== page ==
By: REBECCA MUTHONI
Most of us pierce our ears for cosmetic reasons. Whatever age you choose to have the procedure, ensure that it is done by someone with experience in ear-piercing.
Some newborns have their ears pierced after birth, even before they leave the hospital. However, if the earlobes are too small, more time is needed before the piercing can be done.
RISKS ASSOCIATED WITH EAR-PIERCING
Since there is always a risk of infection each time skin is broken, the technique and tools used should be sterile, in this case the piercing gun.
Also, risk of infection increases with the part of the ear that is pierced. For instance, the risk of infection is relatively lower for piercings on the earlobe compared to piercings on the upper ear, due to poor blood supply in the area around the earlobe.
Risk of infection can however be reduced by following after-care instructions for newly pierced ear lobes.
To avoid cross-contamination, the piercing gun should have a single-use cartridge.
Signs of infection include swelling, inflammation and discharge a few days after piercing. See a doctor immediately if you spot these symptoms.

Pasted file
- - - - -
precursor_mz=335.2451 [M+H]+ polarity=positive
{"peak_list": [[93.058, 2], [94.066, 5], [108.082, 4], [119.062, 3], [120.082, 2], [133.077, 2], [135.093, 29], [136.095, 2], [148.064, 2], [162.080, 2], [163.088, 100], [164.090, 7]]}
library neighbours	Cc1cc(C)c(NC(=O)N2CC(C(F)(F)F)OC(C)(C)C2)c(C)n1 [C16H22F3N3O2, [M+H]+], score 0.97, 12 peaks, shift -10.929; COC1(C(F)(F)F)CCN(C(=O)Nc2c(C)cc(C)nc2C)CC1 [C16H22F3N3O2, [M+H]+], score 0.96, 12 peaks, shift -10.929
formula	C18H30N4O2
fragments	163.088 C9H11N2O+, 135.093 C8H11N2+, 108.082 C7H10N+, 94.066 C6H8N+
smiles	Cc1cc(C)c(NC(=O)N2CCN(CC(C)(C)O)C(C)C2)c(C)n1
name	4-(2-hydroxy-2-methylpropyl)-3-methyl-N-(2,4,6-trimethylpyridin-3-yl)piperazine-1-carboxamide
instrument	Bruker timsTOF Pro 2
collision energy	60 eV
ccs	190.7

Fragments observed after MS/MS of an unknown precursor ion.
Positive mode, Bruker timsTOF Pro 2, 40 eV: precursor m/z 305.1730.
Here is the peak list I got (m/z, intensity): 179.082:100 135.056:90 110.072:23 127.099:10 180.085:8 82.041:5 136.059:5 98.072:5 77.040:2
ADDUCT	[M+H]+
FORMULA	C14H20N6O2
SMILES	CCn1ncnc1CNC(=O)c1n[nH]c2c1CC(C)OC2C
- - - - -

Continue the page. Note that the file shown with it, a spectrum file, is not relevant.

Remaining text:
In some cases, you might develop allergy to the jewellery you wear once piercing is done.
If you get an itchy rash on the skin surrounding the pierced part, then you could be allergic to the metal the jewellery is made from.
Jewellery made from nickel is most likely to cause allergic reactions. However, allergy to copper, silver, gold, or any other metal may occur.
Titanium or surgical stainless steel jewellery has the least risk of causing an allergic reaction.
An additional risk associated with ear piercing is the formation of too much scar tissue, which is referred to as as keloids.
HOW EAR PIERCING IS DONE
Ear piercing feels much like getting an injection – it is brief and momentarily painful.
The ear lobes are first cleaned with an alcohol swab and allowed to dry.
The piercing site is marked on each ear lobe using a surgical marker pen.